What is the Rainbow Project?
The Rainbow Project intends to design, construct and program an educational computer from scratch.
What do you mean from scratch?
The Rainbow Project is not based in ready made parts. It's not about "assembling" a computer, not in the way a modern PC is assembled from ready-made parts. It is designed from scratch using the basic components such as CPU, RAM, ROM and glue logic.
But is this really possible?
Obviously, otherwise we wouldn't have any computers right now :D The real question is whether it is feasible using the means available to a school hackerspace. And the answer is yes, as long as we limit ourselves to older technology components. We won't be able to manufacture a board using one of the latest CPUs, but we can definitely design and program an 80s era CPU like Zilog Z80. The Rainbow Project is a homebrew computer.
What is the usefulness of it?
While computers have obviously become faster and have a lot more storage since the 80s, it is still amazing that all the basic concepts are literally unchanged. Designing an 80s computer we can learn how a modern PC works. The Rainbow Project is an educational machine, teaching computer architecture and assembly language programming. It is designed to run at multiple speeds, from a few Hz or single stepping to a couple of MHz. It allows the user to actually watch the data being transferred (through a series of LEDs) and the instructions getting decoded. The completed Rainbow Project will be used for computer architecture classes.
How is the Rainbow Project programmed?
The Rainbow Project is equipped with a EEPROM, programmed with demos by us. The programs were developed in Z80 assembly in a simulated environment and programmed using and programmed through an EEPROM programmer.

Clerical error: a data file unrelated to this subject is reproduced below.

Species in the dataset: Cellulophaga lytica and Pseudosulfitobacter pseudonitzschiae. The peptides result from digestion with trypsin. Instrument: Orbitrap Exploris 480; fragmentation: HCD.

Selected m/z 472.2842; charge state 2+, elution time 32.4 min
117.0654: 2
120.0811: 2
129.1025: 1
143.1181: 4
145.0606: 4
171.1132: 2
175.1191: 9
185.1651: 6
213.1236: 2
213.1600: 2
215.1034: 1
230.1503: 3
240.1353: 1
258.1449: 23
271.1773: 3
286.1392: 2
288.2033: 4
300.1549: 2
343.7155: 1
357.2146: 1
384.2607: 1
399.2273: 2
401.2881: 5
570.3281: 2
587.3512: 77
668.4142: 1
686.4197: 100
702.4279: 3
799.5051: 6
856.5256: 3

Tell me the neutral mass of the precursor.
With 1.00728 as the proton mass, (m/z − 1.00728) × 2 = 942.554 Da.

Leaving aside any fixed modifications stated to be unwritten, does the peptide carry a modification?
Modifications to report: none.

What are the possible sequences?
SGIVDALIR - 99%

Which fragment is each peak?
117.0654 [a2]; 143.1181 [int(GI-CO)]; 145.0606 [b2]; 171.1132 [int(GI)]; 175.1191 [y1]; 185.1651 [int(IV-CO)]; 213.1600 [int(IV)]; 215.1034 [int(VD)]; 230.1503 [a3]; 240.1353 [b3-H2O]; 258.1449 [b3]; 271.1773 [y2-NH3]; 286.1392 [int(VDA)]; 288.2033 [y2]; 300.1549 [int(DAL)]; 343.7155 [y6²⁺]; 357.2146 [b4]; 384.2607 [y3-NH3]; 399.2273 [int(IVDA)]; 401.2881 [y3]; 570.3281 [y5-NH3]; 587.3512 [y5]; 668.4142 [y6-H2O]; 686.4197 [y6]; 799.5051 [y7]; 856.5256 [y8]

You will be developing in assembly language? Are you nuts?
Obviously, and thanks for the compliment!
What are the specifications of the Rainbow Project?
The Rainbow Project uses the Zilog Z80 Processor. It is a good old processor used in many home systems of the 80s (ZX Spectrum, Amstrad CPC/PCW, MSX to name just a few). This is combined with 8Kb of ROM and 2Kb of static RAM. The system is expandable as we do have different ROM/RAM capacities available. It is also equipped with a display controller running on its own microcontroller (MSP430) and we have developed a communication protocol between the two systems. The Rainbow Project has three LED boards - we call them bus spies - that show the data moving in the address, data and control buses of the CPU (as long as the running speed is low, of course). The clock speed is adjustable from a few Hz to about 4MHz.
Is it complete yet?
As of April 2018 the Rainbow Project is functional and has been presented in two school exhibitions. Our basic unit includes the clock system, mainboard with CPU, RAM, ROM and glue logic, display interface with microcontroller and three LED status boards. There are few demo programs in ROM, programmed in Z80 assembly. We do plan to continue development, adding a hex keyboard, a complete ROM BIOS and probably some kind of wireless connectivity. We'll keep working on the project during summer 2018.
Yes, but does it run Crysis?
Can't tell for sure, would you like to port it to Z80 assembly? :D
Where did you get the idea?
The original idea was a personal project of 1990(!) and many of the original components were bought back then. It's only 27 years late!